The KPFA broadcast series was called "Stays Fresh Longer" and indeed consisted of one live broadcast every Sunday night at, if I remember correctly, 10 PM. I religiously taped these shows in 1970 and shows included the following:
Miles Davis Fillmore West 4/10/70
Youngbloods - Pepperland 1/71
Joe Cocker Fillmore West 4/26/70
Sons of Champlin 10/24/69
Aum 4/30/69
HP Lovecraft from the New Orleans House in 1969
and of course the Dead 5/2/70 show
According to some very vague but plausible rumors, much of the technical support for KPFA's early forays into live FM rock broadcasts were provided by one Owsley Stanley. Stanley was known as a familiar sight in Berkeley folk and rock clubs, and indeed his first Berkeley residence (on Berkeley Way and McGee Street, according to legend), would not have been far from the KPFA studios. In the Spring of 1970, the very same Mr. Stanley would have been prevented from traveling with the Grateful Dead thanks to getting busted on Bourbon Street in February, so he might have been available to help with a broadcast of a complete Grateful Dead show. [update] cryptdev:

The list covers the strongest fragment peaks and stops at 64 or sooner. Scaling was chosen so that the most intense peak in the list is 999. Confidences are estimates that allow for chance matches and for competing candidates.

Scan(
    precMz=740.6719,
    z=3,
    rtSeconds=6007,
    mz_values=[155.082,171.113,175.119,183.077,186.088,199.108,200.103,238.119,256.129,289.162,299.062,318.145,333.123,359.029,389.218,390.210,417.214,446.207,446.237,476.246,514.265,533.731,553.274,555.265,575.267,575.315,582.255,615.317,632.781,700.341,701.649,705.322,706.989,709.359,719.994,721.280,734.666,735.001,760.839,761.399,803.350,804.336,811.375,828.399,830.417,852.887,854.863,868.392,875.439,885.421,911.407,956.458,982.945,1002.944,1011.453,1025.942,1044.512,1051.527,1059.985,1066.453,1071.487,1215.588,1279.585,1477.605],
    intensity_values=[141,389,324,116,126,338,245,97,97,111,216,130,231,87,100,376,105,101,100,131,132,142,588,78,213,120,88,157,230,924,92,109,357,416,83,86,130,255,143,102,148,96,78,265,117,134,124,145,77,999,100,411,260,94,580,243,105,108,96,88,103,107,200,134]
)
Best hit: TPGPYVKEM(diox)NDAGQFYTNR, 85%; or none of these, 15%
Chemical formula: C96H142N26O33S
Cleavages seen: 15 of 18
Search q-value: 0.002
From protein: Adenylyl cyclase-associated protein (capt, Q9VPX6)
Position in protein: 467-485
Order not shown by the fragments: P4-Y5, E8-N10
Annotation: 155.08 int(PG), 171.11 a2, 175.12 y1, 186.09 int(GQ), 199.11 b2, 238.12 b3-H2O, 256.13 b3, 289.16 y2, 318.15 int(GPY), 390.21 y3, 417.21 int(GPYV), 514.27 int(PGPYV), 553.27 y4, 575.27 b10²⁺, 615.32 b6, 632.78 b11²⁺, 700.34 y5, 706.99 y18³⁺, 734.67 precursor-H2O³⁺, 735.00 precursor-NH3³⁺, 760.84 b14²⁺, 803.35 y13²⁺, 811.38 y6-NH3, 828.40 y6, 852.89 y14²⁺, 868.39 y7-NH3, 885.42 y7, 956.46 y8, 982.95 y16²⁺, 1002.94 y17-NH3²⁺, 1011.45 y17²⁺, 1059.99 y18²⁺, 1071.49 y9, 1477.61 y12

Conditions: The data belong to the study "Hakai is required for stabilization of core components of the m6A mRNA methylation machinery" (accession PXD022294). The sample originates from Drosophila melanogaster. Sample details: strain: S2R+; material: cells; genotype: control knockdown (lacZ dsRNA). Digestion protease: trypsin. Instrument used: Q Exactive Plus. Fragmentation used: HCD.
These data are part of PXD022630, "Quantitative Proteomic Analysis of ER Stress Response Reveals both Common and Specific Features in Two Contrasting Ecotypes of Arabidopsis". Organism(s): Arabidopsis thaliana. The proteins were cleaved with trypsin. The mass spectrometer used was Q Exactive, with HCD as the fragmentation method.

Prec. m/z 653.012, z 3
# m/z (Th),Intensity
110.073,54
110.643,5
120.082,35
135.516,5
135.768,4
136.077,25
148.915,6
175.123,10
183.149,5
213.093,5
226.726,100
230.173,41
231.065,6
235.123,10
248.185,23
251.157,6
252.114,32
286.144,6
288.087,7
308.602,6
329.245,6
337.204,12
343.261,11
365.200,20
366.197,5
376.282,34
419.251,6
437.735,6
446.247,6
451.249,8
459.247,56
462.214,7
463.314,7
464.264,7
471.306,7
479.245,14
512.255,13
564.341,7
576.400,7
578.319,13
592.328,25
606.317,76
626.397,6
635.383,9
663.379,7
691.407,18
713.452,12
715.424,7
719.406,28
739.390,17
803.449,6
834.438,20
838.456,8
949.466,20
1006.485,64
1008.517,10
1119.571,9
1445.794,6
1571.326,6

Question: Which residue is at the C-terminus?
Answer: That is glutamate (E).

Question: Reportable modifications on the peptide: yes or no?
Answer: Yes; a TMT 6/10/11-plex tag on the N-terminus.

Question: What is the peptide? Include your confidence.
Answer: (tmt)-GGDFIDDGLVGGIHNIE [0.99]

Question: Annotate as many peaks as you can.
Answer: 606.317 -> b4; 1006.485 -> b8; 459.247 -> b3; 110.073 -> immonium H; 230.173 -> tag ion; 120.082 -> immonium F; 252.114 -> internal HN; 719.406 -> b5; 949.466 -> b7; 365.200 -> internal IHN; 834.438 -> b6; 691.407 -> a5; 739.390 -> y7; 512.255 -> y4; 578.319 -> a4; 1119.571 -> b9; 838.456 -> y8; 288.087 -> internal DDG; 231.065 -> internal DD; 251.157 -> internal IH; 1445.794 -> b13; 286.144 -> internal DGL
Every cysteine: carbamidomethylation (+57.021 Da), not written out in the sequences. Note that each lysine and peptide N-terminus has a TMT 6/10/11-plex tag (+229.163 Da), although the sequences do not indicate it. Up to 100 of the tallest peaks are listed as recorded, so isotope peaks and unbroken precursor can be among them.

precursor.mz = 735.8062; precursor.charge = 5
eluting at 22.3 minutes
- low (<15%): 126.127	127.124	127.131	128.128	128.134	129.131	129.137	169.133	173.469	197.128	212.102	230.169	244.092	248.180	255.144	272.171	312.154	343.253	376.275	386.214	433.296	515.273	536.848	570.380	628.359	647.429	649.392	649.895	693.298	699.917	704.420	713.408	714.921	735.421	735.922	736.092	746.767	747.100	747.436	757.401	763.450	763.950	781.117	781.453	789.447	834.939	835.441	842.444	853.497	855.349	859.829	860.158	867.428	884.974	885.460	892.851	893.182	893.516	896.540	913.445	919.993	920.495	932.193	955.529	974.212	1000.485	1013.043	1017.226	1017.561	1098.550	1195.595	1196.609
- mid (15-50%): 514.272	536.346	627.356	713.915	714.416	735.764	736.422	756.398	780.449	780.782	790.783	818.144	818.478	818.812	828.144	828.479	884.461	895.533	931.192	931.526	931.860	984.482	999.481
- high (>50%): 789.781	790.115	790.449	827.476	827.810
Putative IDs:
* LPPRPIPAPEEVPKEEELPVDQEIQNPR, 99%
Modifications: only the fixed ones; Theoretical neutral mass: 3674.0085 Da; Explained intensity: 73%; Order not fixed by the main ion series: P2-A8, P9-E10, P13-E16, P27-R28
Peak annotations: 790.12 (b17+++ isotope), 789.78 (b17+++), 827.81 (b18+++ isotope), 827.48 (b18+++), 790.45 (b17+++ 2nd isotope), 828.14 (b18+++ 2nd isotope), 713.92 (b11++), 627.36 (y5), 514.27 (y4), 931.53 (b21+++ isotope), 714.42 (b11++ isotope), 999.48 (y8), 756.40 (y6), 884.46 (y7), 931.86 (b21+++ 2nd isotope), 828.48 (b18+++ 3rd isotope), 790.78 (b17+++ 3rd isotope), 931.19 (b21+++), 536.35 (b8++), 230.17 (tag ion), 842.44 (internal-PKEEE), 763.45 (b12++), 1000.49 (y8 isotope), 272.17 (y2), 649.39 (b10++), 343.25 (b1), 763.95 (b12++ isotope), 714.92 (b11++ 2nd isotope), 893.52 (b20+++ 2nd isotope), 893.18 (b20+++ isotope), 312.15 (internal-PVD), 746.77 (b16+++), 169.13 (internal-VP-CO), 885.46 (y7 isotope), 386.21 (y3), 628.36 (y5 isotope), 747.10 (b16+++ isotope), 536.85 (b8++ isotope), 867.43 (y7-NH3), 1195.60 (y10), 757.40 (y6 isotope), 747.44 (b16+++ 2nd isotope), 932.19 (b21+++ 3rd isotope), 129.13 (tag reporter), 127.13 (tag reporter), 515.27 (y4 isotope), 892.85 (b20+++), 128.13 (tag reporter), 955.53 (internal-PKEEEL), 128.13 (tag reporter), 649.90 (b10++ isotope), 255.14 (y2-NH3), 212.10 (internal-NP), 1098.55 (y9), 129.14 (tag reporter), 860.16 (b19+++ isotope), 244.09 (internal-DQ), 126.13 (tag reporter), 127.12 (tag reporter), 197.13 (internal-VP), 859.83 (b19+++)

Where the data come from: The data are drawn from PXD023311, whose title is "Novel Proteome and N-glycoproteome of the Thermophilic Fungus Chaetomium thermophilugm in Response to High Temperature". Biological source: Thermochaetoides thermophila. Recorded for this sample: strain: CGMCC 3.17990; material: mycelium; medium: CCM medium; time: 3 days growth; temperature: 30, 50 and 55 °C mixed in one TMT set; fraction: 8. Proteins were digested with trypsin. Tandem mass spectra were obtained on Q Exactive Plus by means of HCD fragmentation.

I remember the regular emcee of the show saying that the Dead had provided the tape of the Harpur show for Broadcast. Since this was just before Bear was incarcerated, it is indeed possible that he contributed the tape. 
Whatever the role of mysterious ursine characters, the KPFA broadcast set the table for future Grateful Dead FM broadcasts, even though that future would not be seen for another nineteen months. The key difference between the Binghamton show and its predecessors was that the Grateful Dead's show was broadcast in its entirety. The previous stabs at Grateful Dead broadcasts had included complete sets, but never both sets, much less three Grateful Dead sets and one New Riders set. Without question, amongst bands that had made records, the Grateful Dead were playing the longest concerts in rock music, and here they were broadcasting every note.

Deadheads have always treated as an afterthought the fact that the New Riders of The Purple Sage set was broadcast as well as the Dead. In June, 1970, when the tape was broadcast, Workingman's Dead would have just been released. Most FM stations would have already been playing the album for some weeks, so regular radio listeners would have heard songs like "Uncle John's Band" and "Casey Jones," and thus even in places where the album was not available Deadheads would have had some consciousness that the band was no longer all-psychedelic, all the time.